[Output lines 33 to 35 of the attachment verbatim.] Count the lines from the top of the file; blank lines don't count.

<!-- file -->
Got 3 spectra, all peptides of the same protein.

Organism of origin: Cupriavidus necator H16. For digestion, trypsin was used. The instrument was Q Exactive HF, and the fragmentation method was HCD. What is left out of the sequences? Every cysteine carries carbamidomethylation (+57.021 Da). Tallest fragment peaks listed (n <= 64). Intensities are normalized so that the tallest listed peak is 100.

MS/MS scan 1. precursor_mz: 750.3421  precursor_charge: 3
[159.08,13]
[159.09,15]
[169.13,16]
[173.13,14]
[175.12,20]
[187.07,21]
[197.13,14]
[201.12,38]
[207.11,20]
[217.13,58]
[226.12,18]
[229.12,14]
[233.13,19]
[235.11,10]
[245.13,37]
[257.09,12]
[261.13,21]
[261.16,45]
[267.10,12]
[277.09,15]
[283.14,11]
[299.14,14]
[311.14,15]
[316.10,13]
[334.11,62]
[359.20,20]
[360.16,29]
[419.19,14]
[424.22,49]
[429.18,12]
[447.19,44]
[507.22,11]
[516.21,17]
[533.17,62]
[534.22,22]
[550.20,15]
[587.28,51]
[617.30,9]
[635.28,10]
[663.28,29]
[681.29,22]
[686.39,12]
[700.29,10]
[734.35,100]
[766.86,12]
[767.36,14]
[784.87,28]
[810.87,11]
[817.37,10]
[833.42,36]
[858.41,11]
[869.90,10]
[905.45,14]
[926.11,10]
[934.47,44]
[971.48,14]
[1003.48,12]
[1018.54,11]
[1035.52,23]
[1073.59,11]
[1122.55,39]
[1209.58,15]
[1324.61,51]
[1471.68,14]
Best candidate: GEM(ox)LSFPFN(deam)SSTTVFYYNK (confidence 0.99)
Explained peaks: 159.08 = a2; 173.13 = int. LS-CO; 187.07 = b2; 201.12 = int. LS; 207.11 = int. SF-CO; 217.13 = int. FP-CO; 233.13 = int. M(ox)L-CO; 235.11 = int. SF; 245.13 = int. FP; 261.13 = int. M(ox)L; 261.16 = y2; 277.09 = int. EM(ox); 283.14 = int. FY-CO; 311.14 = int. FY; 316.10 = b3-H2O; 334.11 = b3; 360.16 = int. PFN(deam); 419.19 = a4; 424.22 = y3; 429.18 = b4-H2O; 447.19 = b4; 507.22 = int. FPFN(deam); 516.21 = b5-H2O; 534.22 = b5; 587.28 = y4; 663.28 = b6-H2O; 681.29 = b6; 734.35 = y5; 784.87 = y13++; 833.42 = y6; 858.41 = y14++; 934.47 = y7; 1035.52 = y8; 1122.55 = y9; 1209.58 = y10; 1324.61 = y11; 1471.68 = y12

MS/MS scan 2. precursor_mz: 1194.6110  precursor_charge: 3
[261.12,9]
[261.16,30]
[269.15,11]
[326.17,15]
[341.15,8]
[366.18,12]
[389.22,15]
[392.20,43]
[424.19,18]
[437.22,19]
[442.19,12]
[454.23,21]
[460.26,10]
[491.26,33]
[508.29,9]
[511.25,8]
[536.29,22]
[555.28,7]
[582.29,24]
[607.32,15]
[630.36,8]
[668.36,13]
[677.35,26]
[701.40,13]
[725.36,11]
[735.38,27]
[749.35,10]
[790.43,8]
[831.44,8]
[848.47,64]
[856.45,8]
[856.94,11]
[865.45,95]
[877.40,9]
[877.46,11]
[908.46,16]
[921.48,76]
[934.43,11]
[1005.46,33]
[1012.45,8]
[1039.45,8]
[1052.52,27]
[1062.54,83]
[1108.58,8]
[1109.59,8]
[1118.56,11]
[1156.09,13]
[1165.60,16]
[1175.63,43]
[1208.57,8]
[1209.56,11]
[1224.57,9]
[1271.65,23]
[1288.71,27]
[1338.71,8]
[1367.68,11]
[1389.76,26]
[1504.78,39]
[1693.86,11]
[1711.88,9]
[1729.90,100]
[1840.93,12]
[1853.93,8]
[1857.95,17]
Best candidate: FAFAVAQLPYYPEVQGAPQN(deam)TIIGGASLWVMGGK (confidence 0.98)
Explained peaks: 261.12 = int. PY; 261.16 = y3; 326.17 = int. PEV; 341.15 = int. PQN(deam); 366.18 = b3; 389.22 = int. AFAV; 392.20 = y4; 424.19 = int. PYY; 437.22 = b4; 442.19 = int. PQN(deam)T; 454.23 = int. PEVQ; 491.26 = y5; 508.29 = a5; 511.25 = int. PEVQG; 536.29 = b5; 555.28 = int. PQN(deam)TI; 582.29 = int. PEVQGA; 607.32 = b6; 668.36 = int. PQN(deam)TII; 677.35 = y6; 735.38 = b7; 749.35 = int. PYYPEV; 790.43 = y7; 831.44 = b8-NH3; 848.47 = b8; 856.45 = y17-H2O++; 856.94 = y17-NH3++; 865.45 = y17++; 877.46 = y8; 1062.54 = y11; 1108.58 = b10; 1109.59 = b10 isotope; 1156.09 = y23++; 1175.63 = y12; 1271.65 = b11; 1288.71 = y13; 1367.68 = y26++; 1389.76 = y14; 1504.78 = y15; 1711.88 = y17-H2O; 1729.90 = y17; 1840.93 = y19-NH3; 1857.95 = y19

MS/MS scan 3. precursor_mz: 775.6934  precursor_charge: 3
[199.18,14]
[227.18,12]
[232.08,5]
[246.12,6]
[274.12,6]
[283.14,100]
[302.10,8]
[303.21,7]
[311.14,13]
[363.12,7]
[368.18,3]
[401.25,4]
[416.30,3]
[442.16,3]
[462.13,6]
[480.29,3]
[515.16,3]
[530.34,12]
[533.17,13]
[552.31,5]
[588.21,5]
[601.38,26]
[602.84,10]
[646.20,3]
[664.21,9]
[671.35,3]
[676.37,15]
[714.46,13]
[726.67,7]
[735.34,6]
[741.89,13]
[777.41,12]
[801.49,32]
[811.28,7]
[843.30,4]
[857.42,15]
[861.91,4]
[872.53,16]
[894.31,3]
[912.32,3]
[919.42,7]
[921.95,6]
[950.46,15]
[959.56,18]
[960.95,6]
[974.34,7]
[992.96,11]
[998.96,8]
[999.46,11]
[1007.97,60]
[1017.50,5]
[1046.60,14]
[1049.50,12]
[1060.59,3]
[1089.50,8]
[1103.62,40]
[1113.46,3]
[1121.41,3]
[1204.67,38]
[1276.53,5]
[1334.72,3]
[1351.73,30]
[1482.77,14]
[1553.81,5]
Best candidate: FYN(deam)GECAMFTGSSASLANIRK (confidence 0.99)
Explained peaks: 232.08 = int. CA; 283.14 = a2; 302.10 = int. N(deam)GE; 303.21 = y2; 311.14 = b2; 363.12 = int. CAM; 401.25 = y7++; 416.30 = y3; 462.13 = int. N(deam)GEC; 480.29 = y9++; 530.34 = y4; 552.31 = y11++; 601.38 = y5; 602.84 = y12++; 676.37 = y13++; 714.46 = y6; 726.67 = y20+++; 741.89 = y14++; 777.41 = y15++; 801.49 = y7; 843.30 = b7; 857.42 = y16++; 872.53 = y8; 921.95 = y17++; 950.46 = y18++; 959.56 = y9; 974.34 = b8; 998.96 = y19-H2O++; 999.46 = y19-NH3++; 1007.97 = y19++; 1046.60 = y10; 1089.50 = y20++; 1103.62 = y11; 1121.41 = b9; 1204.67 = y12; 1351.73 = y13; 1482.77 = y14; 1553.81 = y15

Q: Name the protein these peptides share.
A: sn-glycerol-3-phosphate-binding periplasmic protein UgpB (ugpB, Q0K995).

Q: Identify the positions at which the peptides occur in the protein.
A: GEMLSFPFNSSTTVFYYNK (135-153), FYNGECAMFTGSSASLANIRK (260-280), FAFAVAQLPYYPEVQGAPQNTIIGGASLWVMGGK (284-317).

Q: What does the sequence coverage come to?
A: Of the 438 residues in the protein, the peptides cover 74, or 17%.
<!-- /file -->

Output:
[429.18,12]
[447.19,44]
[507.22,11]